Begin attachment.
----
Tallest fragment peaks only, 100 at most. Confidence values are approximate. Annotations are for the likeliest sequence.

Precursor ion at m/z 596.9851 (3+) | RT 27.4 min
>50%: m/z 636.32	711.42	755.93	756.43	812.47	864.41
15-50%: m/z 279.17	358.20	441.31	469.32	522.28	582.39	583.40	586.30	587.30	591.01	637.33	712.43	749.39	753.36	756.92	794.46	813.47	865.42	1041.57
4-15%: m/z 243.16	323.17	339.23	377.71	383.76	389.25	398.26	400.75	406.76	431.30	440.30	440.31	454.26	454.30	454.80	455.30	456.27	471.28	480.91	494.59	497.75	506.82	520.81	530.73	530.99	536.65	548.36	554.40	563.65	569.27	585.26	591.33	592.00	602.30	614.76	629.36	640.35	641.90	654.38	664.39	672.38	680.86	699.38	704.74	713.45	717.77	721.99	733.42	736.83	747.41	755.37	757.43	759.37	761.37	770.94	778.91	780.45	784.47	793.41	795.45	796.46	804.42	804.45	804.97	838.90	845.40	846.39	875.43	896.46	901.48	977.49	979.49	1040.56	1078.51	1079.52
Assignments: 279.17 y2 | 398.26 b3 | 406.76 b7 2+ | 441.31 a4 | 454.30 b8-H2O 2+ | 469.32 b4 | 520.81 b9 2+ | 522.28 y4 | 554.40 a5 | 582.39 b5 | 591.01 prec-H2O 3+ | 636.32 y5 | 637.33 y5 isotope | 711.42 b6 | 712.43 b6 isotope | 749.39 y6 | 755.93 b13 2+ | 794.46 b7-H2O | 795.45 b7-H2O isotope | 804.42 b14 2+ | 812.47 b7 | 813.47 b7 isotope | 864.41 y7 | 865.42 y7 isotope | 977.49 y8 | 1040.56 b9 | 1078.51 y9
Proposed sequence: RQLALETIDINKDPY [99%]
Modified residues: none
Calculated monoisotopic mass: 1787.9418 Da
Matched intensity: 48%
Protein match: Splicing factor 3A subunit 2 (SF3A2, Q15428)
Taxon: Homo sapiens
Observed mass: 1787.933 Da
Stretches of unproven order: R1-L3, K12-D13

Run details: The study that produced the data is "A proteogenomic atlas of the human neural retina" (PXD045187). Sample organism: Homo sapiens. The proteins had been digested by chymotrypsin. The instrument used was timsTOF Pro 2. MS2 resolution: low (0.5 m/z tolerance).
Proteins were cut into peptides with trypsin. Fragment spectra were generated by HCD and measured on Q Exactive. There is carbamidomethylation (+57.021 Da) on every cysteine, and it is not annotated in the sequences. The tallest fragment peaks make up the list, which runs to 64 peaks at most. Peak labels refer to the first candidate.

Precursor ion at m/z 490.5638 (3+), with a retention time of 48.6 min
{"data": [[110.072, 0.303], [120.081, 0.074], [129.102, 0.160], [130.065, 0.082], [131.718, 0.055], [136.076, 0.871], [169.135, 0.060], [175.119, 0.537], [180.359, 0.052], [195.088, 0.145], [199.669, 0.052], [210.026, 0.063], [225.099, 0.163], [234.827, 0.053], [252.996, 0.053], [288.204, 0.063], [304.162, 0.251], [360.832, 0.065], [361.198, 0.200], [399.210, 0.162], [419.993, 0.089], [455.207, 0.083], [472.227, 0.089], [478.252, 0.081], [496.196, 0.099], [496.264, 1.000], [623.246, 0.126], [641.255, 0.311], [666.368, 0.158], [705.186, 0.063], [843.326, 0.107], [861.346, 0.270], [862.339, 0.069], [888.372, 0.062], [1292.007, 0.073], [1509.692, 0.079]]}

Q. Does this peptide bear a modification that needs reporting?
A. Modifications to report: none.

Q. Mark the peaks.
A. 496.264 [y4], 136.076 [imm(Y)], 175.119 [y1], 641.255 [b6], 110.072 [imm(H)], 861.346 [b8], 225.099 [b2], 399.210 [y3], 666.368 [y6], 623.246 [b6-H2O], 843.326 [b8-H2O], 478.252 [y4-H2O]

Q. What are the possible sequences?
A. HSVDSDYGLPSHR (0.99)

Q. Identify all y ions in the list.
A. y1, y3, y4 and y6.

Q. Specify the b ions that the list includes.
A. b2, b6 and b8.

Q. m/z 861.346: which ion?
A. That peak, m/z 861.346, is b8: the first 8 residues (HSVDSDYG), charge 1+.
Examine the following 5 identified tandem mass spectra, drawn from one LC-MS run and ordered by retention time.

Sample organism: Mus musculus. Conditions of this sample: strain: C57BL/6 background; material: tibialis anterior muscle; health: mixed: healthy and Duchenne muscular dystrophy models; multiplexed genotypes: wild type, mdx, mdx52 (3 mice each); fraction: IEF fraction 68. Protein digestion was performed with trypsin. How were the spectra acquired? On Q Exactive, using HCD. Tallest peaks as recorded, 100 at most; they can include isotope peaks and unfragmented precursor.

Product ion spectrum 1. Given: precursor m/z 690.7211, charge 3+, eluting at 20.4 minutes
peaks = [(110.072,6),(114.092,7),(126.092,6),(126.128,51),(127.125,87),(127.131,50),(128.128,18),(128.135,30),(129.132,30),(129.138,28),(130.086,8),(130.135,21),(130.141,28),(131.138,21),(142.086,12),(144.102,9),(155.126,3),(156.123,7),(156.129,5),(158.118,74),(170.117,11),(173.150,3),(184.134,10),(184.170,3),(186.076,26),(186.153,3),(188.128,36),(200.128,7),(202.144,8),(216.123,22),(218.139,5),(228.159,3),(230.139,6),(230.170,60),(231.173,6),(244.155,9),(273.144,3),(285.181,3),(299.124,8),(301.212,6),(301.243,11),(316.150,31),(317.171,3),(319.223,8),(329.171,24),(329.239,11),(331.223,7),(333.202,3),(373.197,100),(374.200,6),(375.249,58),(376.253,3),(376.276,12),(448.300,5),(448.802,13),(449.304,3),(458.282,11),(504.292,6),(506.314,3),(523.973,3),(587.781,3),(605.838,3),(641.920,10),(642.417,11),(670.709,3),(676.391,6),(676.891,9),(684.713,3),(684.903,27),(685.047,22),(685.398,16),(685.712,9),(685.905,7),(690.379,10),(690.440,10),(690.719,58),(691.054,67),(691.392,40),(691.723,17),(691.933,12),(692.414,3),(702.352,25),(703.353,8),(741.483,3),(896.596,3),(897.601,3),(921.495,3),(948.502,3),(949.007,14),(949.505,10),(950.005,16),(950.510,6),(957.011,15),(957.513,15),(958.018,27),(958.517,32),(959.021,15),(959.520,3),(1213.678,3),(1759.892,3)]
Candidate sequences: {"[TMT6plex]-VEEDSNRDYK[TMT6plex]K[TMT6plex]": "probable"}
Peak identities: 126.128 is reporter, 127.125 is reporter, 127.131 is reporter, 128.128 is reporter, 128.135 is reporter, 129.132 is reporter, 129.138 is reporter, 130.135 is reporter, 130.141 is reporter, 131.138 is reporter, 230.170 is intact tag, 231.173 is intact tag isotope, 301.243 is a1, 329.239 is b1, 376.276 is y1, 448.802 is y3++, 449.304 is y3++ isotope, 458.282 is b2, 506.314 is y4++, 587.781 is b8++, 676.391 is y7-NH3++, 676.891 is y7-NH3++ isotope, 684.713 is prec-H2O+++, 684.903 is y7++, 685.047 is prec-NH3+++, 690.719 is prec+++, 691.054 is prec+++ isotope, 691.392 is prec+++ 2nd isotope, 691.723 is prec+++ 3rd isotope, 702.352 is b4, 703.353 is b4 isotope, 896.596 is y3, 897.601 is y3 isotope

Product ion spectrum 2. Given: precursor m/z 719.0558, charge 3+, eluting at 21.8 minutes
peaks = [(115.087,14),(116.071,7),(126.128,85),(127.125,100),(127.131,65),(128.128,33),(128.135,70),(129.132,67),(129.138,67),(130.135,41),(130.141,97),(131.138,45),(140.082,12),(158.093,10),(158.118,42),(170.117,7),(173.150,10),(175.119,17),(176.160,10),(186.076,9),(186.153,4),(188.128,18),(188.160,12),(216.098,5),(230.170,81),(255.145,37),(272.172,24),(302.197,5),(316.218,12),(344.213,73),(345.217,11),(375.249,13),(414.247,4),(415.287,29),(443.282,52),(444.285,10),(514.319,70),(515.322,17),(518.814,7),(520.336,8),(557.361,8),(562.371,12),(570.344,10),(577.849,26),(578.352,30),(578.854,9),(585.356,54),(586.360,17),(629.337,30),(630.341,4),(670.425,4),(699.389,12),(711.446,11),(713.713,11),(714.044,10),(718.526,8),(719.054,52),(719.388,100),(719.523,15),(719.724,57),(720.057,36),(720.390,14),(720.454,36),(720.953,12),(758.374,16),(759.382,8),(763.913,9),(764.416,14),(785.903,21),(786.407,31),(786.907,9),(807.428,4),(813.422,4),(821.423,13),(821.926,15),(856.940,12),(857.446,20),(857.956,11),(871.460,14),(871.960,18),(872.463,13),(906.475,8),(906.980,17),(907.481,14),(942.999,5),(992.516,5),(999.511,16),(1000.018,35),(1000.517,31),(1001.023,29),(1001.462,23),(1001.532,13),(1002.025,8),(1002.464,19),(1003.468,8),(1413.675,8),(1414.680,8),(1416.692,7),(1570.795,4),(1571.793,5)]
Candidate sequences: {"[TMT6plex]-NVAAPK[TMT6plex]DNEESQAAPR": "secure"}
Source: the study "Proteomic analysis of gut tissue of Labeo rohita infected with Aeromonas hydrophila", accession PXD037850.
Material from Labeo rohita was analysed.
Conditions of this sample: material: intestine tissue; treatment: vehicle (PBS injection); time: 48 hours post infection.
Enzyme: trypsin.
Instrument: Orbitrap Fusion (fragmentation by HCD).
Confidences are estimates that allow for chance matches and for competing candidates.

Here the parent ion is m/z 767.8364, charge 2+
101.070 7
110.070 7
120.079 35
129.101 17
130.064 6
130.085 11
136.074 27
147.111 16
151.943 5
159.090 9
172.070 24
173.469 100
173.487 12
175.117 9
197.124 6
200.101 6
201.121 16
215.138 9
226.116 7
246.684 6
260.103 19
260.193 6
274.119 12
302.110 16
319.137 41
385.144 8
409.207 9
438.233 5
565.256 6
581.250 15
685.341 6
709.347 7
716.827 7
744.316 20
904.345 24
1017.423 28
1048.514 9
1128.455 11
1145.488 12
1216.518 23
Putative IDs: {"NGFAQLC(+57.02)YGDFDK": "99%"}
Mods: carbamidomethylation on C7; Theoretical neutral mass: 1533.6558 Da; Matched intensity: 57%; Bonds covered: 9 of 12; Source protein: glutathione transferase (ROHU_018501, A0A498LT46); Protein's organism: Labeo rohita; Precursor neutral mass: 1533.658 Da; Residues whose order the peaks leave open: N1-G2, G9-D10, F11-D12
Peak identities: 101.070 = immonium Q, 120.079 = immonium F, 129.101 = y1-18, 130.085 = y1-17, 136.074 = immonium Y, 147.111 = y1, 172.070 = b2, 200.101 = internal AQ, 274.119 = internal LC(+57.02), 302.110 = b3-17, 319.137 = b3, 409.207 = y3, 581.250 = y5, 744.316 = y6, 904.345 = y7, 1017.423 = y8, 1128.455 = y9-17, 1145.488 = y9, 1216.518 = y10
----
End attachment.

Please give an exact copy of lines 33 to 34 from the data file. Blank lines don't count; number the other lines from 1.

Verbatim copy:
Product ion spectrum 1. Given: precursor m/z 690.7211, charge 3+, eluting at 20.4 minutes
peaks = [(110.072,6),(114.092,7),(126.092,6),(126.128,51),(127.125,87),(127.131,50),(128.128,18),(128.135,30),(129.132,30),(129.138,28),(130.086,8),(130.135,21),(130.141,28),(131.138,21),(142.086,12),(144.102,9),(155.126,3),(156.123,7),(156.129,5),(158.118,74),(170.117,11),(173.150,3),(184.134,10),(184.170,3),(186.076,26),(186.153,3),(188.128,36),(200.128,7),(202.144,8),(216.123,22),(218.139,5),(228.159,3),(230.139,6),(230.170,60),(231.173,6),(244.155,9),(273.144,3),(285.181,3),(299.124,8),(301.212,6),(301.243,11),(316.150,31),(317.171,3),(319.223,8),(329.171,24),(329.239,11),(331.223,7),(333.202,3),(373.197,100),(374.200,6),(375.249,58),(376.253,3),(376.276,12),(448.300,5),(448.802,13),(449.304,3),(458.282,11),(504.292,6),(506.314,3),(523.973,3),(587.781,3),(605.838,3),(641.920,10),(642.417,11),(670.709,3),(676.391,6),(676.891,9),(684.713,3),(684.903,27),(685.047,22),(685.398,16),(685.712,9),(685.905,7),(690.379,10),(690.440,10),(690.719,58),(691.054,67),(691.392,40),(691.723,17),(691.933,12),(692.414,3),(702.352,25),(703.353,8),(741.483,3),(896.596,3),(897.601,3),(921.495,3),(948.502,3),(949.007,14),(949.505,10),(950.005,16),(950.510,6),(957.011,15),(957.513,15),(958.018,27),(958.517,32),(959.021,15),(959.520,3),(1213.678,3),(1759.892,3)]